SALT LAKE CITY (ABC4) – Spring is finally here and it’s not uncommon to come across baby birds on the ground. The Division of Wildlife Resources (DWR) has some guidelines on what to do should you come across a baby bird on the ground.
DWR officials said many birds hatch and often leave their nests before they are able to fly, especially this time of year. Other birds are also blown out of their nests during spring thunderstorms. The bird’s age, however, changes what you should do with it.
Does it have feathers?
One of the important things to look out for is if the baby bird has feathers or not.
If the bird doesn’t have feathers, DWR says to pick it up and find a safe place for it. The best place would be its nest, but if you can’t find the nest, a branch that is out of reach of dogs and cats is a good place. No matter where you leave it, DWR Migratory Game Bird Coordinator Heather Talley said the baby will squawk and its parents will be able to find it.
According to DWR, you don’t have to worry about “leaving your scent” on the birds. Officials said birds don’t have a good sense of smell and the baby bird’s parents won’t even know that you’ve handled their baby.
If the bird does have feathers, DWR said it’s a good idea to leave the bird alone because it’s not a baby at all. Once it has its feathers, the bird is considered a fledging, and hopping about on the ground is all part of the process.
DWR said a bird with feathers, hopping around, is getting ready to take their first flight. This “awkward hopping” stage reportedly lasts a few days. According to DWR, the parents are likely still nearby and watching the fledging and still feeding it. If you do happen to notice the bird is in immediate danger, DWR said you can move it to a safer spot nearby. But if you can’t catch it, then just leave it be.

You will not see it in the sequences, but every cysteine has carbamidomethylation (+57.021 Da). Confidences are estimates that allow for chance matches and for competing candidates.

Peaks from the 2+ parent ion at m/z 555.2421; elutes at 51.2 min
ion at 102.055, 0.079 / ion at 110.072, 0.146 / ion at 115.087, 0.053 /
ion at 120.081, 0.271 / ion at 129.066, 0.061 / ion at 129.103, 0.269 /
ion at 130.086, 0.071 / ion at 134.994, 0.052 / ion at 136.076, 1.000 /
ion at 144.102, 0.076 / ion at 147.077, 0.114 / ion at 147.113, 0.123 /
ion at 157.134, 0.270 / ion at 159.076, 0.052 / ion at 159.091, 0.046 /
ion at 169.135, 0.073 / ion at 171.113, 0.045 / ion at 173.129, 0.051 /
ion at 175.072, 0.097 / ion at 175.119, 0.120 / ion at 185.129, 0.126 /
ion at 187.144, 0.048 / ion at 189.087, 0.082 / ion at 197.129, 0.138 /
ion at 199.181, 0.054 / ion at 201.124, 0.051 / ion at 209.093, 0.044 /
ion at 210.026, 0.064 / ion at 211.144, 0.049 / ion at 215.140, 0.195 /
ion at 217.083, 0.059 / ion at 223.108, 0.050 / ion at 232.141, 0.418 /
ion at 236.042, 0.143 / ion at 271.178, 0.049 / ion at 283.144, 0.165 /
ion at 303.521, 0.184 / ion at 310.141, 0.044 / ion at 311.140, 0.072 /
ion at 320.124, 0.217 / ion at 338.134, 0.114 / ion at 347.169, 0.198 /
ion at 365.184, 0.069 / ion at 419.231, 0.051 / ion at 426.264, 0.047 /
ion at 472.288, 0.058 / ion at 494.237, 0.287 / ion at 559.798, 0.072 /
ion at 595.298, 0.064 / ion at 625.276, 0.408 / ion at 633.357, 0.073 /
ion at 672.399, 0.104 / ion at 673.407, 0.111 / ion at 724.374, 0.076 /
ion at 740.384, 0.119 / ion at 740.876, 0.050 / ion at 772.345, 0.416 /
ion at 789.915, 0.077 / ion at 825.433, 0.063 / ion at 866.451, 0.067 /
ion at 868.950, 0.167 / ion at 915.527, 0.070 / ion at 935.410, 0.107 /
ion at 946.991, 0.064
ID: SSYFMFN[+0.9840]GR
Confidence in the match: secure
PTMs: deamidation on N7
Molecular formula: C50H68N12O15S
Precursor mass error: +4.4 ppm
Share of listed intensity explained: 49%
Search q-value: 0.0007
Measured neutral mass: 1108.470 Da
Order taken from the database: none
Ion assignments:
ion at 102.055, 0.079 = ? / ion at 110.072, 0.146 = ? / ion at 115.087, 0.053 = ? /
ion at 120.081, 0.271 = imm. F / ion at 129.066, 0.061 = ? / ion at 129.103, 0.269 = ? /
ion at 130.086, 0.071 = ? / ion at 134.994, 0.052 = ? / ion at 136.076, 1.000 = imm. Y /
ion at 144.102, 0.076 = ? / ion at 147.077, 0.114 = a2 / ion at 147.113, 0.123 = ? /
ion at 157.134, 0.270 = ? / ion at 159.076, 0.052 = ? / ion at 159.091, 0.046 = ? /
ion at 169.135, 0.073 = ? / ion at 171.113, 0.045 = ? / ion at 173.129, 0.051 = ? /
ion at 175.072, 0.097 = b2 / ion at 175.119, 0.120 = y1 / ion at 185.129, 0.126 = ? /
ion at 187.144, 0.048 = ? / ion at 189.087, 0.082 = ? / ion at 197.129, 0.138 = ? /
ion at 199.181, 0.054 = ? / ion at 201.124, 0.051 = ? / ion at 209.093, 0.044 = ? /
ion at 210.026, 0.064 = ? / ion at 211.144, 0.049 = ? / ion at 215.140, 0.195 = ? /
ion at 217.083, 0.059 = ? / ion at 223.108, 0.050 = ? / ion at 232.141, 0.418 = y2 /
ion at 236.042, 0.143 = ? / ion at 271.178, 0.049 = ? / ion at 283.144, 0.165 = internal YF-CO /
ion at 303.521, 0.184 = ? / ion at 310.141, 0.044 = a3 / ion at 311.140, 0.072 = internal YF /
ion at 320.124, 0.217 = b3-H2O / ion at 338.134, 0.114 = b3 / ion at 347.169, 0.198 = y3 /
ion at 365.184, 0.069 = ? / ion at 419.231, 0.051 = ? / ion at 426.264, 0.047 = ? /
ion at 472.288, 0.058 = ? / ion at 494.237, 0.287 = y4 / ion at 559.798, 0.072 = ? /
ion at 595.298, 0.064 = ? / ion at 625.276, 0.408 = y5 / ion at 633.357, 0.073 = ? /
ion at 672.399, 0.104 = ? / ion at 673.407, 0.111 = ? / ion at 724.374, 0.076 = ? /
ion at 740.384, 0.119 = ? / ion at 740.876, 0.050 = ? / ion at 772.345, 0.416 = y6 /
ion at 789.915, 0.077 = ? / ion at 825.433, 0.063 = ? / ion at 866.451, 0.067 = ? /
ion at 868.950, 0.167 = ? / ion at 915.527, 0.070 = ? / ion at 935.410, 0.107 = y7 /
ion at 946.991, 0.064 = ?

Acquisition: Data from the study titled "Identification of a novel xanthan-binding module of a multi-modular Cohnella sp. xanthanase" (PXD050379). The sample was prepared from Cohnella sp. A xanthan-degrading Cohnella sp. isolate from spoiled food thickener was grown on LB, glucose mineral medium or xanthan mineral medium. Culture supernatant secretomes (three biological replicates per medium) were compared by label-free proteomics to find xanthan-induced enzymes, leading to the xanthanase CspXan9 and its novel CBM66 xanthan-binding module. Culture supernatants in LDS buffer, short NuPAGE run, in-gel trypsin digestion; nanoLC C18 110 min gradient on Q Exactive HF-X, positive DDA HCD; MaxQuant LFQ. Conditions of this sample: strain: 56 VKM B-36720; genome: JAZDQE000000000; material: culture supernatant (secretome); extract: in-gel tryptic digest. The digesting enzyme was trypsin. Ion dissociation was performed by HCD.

What if it’s a lost baby duck?
Baby ducks that have been separated from their parents should be left alone, unless they are trapped in a storm drain or a swimming pool. DWR said baby ducks shouldn’t be moved nor should you try to put it in water. Instead, report the baby duck to the DWR or your city officials.
Don’t feed it. Don’t take it home.
If you come across a bird on the ground, DWR said whatever you do, don’t feed it and don’t take it home with you. Officials say birds have a very specific diet and feeding something that’s not part of their diet could kill them.
“While robins and some bird species can safely eat worms, others can’t,” Talley said. “So don’t try to feed baby birds or other wildlife you encounter. You may think you are ‘helping’ them, but it usually does more harm than good.”
In addition, most birds are protected by state and federal laws. DWR said it’s against the law to possess wild animals without special permits in the state of Utah.
Found a bird’s nest?
If you found a nest that has babies or eggs in it, DWR said to leave it alone. Disturbing an inhabited nest is unlawful in Utah, and you could be cited for disturbing it.
DWR said to wait until the baby birds have left the nest before removing it and setting up measures to prevent future nesting if you find it a nuisance.